Why CEM no longer equals just CRM

Customer Experience Management (CEM) is a classic example of a knowledge worker discipline.  Today’s knowledge worker needs the ability to quickly find and utilize customer information in order to deliver the best possible customer experience.  When software is used as part of CEM in an organization, the ideal solution should utilize not only Customer Relationship Management (CRM) Software but also Business Process Management (BPM) Software.  As such the knowledge worker needs to be able to move in and out of the worlds of CRM and BPM interchangeably.  Remember your high school physics?  Sometimes light behaves like a wave and sometimes like a particle.  CEM is similar with regards to its relation to both CRM and BPM simultaneously.  Sometimes the knowledge worker needs the flexibility of CRM style activities while at other times that same worker needs the rigorous repeatable discipline that only BPM can provide.  Any solution that ignores one side of this equation will inevitably result in an incomplete and potentially undesirable CEM outcome.

 

One thing I have noticed over the years is that the CRM world generally does not tend to know much about BPM.  On the other hand the BPM world has a much better understanding of CRM.  The explanation is relatively simple and is akin to the same reason why the stereotypical American is often accused of not knowing much about the rest of the world.  The ignorance is a simple matter of relative size.  CRM is a $15 to $20 billion a year market while BPM is about 1/3 the size.  So, it makes sense that those immersed in CRM will often be oblivious to their counterparts in the BPM world.  This is one of the main reasons that focus needs to be brought to this subject, and it is important to highlight the different benefits of both CRM and BPM when it comes to CEM.  Otherwise, CEM will always be equated with CRM thereby resulting in an incomplete and unfulfilling customer experience.

 

At the crossroads of CRM and BPM exists ACM (Adaptive Case Management).  Although there are some other nuances regarding what makes ACM unique, for the most part it is the meeting of these two worlds.   Like many things in life, things tend to be interesting at the crossroads.  ACM is no exception.  Today, ACM is being discussed as the future of the BPM industry.  This position is not without its controversy.  Just have a look at the argument here on Bruce Silver’s blog between two BPM luminaries – Bruce Silver and Keith Swenson.  This is the place where we are going to see lots of future developments in disciplines like CEM.

 

It is fair to say that the knowledge worker needs freedom – freedom to resolve a customer issue in the best and most efficient possible way.  However, there are times where structure trumps freedom and when a system needs to relieve the knowledge worker of his/her typically thought intensive “freedom” by imposing a pre-determined process structure.  This combination is where ACM shines.

 

Take the example of a casino.  Casinos are an interesting use case because they have very strict compliance rules to follow and because they are extremely focused on the customer experience.  In fact, casinos tend to be leaders in CEM and have long understood the importance of CEM.  If you doubt me just think about the special attention that casinos pay to lighting or their use of scent machines to induce certain behaviors, or, of course, all the free drinks that you received the last time you went to Vegas.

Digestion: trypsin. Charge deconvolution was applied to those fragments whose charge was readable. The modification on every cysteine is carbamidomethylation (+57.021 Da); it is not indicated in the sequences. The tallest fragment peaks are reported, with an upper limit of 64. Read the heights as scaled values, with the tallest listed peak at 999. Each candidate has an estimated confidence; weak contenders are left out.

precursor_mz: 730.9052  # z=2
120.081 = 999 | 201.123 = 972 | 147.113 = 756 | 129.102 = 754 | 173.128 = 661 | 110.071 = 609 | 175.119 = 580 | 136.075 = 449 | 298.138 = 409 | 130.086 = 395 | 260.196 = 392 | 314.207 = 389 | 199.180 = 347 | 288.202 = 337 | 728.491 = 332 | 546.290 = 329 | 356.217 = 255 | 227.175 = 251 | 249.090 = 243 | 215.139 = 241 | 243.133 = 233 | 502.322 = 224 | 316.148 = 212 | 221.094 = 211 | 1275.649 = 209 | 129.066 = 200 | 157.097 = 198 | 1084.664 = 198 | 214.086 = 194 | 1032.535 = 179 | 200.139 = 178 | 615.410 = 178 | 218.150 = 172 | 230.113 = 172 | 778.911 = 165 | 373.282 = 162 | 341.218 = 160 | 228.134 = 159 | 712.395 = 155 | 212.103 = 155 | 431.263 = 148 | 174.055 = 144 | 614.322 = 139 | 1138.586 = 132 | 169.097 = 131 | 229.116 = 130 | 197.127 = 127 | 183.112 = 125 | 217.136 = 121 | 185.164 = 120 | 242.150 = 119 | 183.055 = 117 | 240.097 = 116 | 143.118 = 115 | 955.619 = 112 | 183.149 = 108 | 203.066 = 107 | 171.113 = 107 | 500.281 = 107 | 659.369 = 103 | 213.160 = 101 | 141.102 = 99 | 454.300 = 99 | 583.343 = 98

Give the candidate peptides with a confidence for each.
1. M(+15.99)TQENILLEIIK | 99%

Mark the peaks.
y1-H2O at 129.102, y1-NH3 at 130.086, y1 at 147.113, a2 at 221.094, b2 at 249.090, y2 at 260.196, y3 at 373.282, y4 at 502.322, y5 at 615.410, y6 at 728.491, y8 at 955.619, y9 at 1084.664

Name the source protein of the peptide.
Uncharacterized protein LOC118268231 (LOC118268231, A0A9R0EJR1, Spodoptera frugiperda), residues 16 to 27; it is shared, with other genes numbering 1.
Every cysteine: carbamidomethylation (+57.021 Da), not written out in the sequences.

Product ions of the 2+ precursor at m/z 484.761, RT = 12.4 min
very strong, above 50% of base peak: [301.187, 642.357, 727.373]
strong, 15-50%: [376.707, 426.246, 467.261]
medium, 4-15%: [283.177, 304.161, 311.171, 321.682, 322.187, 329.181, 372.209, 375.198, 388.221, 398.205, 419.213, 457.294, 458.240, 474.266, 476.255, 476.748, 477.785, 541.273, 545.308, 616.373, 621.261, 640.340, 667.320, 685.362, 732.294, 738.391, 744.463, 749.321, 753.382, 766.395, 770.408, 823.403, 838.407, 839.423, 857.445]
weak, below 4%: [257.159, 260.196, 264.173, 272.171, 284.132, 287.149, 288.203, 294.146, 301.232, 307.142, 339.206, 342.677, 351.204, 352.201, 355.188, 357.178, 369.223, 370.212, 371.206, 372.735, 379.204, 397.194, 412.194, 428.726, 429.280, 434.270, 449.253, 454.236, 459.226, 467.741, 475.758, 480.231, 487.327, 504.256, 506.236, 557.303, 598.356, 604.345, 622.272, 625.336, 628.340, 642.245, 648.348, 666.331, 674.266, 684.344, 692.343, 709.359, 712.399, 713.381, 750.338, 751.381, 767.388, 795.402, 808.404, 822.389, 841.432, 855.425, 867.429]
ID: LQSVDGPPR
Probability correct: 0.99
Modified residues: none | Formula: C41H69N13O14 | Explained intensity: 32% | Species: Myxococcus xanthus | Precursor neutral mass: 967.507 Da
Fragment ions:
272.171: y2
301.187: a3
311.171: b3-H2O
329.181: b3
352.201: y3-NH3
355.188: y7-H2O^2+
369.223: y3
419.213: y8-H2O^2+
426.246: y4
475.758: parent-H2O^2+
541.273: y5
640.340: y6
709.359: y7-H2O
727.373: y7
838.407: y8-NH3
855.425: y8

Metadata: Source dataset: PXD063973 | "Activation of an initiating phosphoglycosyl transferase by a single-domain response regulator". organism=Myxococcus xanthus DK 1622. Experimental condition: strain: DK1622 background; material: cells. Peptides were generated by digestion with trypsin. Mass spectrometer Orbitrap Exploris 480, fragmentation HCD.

Let’s look at an example.  A typical casino might have a sales policy that permits the casino to reinvest up to 15% in any particular client.  In this case if reinvestment (room comps, drinks, free chips, etc) exceeds the allowable limit then the casino might want to setup a rule whereby management is immediately alerted and an approval process is kicked off.  Perhaps the process should kick a case out to a manager for approval and then generate another type of action.  Perhaps the entire customer record in the CRM needs to be run against a business rules engine at this point to see what other actions might need to be taken depending on the exact type of customer (occasional visitor vs. high roller).  Would a casino really want to leave the launching of this process up to a decision of the knowledge worker? No, of course not.  This action needs to be generated by an intelligent system and then followed according to a very specific protocol.  This ensures that CEM can be handled and managed appropriately but also repeatedly.

 

It is important not to equate CEM with CRM.  True CEM needs to take into account both the flexibility afforded by CRM and the strict process logic enforced by BPM technology.  In the future organizations will begin to appreciate more and more what these hybrid systems can offer because of the growing complexity required for successful CEM.  At Colosa, we in fact, have taken a big step in this direction with the release of our new BPM system for SugarCRM – the world’s leading open source CRM.  This new solution, called ProcessMaker – SugarCRM Edition, is a  module that works inside SugarCRM.  The resulting combo is a fantastic ACM style hybrid system that adds completely new dimensions and possibilities to SugarCRM.  In fact, in the future, successful CEM will no doubt have more in common with Adaptive Case Management than with pure Customer Relationship Management.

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